Director: Wu Jing
Starring: Wu Jing, Frank Grillo, Celina Jade, Zhang Han
After Wolf Warriors entertaining but ultimately forgettable entry in 2015, I generally had tempered hopes for Wu’s follow up, ostensibly named Wolf Warriors 2. Thankfully this sequel, while maybe even more fettered with Nationalistic propaganda, still delivers one of the most explosive and fully entertaining pure action films of the year. Here, we find Leng (Wu), after the events of the first film serving time in prison for retaliating against a corrupt estate head and being released, loosing his rank in the process. Choosing to travel to Africa where his fiancee Long (Yu Nan) was killed on mission during his incarceration, the only clue being a unique bullet, he works as a bodyguard and general badass while searching for clues in a country torn by political conflict and the onset of an outbreak. When the brutal Red Scarf rebel army attacks, the Chinese government has their hands tied being unable to send military in adherence to UN protocol but the recently demoted Leng has no such restrictions. Sent to retrieve a high value target, he comes to protect a young girl and doctor (Jade) who are being pursued by the Red Scarf Army and their hired band of international mercenaries, led by Big Daddy (Grillo).
Right off the bat the film kicks the action into overdrive with an exciting piracy sequence that is both inventive and unlike anything I’d seen before. Offering a good visual method to establish just much of expert Wu’s character is, this opening sequence is both entertaining and good appetizer for what’s to come. From here, the film hardly lets up with the threat of random attacks by the Red Scarf Army always looming. Here one of the most noticeable differences in international action cinema makes an appearance; the proclivity to kill innocents and collateral damage. With civilians, both young and old, being mowed down relentlessly, the film can shock those unused to this type of film; indeed, I was a little taken aback at first because it even goes beyond what I’d seen in recent films myself, definitely more of a throwback to decades past.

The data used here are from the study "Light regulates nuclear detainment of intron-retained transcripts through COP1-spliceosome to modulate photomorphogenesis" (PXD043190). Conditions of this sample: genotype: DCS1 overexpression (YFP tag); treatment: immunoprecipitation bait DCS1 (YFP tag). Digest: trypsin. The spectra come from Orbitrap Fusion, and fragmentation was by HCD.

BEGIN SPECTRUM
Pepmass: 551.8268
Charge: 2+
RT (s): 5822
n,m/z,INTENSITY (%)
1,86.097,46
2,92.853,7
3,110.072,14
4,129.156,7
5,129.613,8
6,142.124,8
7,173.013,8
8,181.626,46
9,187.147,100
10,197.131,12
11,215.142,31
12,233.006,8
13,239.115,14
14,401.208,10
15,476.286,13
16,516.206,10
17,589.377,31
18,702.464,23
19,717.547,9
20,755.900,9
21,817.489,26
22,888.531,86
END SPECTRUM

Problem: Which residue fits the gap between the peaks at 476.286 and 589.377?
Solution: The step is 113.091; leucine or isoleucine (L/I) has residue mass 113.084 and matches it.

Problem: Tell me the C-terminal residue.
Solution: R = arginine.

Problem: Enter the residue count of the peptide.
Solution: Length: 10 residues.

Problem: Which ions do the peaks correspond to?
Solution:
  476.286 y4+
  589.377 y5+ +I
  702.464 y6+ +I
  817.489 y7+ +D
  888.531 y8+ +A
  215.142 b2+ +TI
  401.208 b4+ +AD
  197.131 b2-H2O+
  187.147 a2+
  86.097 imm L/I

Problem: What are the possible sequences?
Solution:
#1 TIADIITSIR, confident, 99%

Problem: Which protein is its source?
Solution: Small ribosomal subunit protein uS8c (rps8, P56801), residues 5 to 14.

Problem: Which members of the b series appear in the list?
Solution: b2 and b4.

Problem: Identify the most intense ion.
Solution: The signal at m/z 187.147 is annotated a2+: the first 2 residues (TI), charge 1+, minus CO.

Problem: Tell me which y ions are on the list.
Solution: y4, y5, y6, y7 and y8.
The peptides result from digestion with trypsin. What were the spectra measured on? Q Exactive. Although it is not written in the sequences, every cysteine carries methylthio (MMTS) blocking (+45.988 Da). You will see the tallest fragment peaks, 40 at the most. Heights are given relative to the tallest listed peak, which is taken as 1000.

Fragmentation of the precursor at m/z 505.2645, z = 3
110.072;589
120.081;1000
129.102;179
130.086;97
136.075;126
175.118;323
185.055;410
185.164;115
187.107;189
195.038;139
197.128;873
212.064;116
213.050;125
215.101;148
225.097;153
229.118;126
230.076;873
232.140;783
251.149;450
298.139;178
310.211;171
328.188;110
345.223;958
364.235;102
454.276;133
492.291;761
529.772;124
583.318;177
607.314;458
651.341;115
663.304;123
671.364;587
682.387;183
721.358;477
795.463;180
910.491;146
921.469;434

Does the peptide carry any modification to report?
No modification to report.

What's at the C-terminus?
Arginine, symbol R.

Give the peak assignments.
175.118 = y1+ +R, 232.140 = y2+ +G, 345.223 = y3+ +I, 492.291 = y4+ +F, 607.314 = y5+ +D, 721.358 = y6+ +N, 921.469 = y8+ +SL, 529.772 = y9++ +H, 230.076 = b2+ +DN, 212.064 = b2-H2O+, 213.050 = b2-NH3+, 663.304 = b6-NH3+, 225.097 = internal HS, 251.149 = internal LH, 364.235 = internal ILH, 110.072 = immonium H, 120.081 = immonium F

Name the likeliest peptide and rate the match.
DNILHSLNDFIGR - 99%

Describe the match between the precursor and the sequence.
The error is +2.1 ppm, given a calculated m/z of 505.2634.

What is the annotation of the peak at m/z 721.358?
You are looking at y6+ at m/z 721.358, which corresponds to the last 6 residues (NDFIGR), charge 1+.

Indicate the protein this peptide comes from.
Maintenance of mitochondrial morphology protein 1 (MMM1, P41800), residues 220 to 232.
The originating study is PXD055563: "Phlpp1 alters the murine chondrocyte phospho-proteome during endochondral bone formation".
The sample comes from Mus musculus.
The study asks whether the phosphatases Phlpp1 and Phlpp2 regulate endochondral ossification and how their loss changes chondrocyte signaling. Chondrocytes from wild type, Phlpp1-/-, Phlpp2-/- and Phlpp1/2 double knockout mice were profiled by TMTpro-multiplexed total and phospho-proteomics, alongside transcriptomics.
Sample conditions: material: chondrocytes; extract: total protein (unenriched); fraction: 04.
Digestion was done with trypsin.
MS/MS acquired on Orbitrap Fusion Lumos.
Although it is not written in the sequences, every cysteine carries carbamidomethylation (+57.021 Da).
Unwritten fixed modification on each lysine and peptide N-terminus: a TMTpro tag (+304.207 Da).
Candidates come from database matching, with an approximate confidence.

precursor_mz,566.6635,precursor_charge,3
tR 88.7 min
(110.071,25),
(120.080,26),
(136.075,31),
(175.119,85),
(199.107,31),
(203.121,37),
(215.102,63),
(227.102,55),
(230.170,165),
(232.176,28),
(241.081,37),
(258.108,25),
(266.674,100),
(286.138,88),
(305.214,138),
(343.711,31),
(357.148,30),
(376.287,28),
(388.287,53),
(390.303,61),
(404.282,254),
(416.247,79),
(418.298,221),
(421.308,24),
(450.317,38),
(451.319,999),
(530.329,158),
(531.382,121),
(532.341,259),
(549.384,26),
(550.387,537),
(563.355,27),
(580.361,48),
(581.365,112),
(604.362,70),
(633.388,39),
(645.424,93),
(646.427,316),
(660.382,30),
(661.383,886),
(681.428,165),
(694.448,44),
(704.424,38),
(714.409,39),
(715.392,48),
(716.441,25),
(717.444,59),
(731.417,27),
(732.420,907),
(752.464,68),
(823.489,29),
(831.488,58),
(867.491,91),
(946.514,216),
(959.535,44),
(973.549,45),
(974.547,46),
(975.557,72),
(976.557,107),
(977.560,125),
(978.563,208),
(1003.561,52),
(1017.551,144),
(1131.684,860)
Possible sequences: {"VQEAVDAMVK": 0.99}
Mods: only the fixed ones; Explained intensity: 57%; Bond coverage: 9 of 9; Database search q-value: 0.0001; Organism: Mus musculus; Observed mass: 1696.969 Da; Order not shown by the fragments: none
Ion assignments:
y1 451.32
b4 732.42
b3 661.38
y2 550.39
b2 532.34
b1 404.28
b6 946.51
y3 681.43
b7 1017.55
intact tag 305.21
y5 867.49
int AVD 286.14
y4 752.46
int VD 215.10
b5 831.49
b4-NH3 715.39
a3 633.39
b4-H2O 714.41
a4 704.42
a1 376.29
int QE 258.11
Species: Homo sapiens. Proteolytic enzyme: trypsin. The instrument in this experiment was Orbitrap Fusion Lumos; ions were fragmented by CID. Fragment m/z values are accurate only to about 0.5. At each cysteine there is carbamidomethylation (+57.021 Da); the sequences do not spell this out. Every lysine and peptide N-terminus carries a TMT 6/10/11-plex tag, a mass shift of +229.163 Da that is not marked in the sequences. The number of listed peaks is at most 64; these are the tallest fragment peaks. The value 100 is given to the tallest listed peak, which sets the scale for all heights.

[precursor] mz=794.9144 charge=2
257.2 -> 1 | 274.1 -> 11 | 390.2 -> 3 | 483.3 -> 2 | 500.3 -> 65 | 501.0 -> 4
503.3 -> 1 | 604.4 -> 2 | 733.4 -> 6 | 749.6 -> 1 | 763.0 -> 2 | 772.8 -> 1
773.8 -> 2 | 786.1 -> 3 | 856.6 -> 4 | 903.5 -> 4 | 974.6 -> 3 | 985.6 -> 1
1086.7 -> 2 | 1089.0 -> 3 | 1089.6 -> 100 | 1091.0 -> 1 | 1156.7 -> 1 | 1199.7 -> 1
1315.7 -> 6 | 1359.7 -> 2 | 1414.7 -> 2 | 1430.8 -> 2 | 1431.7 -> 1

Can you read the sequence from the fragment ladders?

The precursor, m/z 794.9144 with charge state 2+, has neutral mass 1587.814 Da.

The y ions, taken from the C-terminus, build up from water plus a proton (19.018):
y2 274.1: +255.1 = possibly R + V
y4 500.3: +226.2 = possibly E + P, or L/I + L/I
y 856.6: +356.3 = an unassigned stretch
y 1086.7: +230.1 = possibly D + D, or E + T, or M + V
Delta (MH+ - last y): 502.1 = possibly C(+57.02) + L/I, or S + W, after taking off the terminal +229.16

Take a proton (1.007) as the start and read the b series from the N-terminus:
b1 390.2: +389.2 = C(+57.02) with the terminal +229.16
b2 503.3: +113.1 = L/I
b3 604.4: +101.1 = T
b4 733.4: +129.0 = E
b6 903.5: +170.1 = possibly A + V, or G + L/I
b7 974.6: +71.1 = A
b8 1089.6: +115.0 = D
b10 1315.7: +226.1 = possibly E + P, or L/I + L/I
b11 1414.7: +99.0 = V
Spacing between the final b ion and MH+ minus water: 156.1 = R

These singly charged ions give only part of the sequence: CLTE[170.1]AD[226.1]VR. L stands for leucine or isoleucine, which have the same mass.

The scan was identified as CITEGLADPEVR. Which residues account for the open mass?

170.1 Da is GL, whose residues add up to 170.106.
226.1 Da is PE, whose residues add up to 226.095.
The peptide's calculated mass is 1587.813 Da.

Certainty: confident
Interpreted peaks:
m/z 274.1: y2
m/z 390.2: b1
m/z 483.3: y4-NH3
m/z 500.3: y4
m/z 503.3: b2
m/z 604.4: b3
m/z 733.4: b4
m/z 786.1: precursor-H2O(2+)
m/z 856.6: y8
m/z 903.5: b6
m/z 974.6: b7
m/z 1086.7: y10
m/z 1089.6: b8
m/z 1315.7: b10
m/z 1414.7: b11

The picture continues with a blistering pace, that offer both a mix of armed techniques, both firearm and knife, as well as multiple hand to hand sequences. Action directors Sam Hargrave and Wong Wai Leung temper a great mix of sequences that keep even experienced action film lovers guessing. The only misstep is perhaps a well-intentioned tank scene that starts off very poorly but cleans up its act later on to save the scene, a minor gripe in all truth.
Wu’s third directorial effort has definitely shown a more refined technique compared to the very rough Legendary Assassin and the solid but forgettable Wolf Warriors. Using a number of dynamic techniques, especially in that opening action sequence wow, the action scenes and dramatic interludes keep the audience invested despite some fluff. Wu himself is the consummate honorable badass, absorbing ridiculous amounts of damage like Chinese John McClane and John Rambo. Great stuntwork and great deal of real pain show just how much of himself he put into his picture. Jade is solid as Rachel, the doctor under Leng’s care as is Diana Sylla who plays a young child traveling with them both. Zhang Han’s character Fan is your typical rich kid playing at war who definitely rubs you the wrong way initially, but his character has some good moments, eventually fighting alongside Leng as well as Wu Gang’s Lin who works as a security consultant in Fan’s father’s factory. While they never measure up action wise to Wu, they both steal a handful of scene respectively. Grillo generally chews scenery for the majority of the film, only truly making an action appearance in the final act but his screen charisma and aura automatically impress just how dangerous an individual his Big Daddy character truly is. His mercenaries themselves are quite good wit a stable of recognizable stunt performers like Heidi Moneymaker, Aaron Toney, Oleg Prudius, and Aaron Lee portraying the A Team.
As a film, Wolf Warriors doesn’t break new ground, it’s a commando story that paints it in black and white with little diversion for motivation or misdirection. Wu thankfully keeps this in focus, delivering a breathtaking action film that is solidly in the running for my favorite action film of the year, no joke. After the global dominance of its first week in theatres, I’m inclined to say a good chunk of the world agrees as well.
Thanks to the good folks over at Well go USA for providing a screening copy!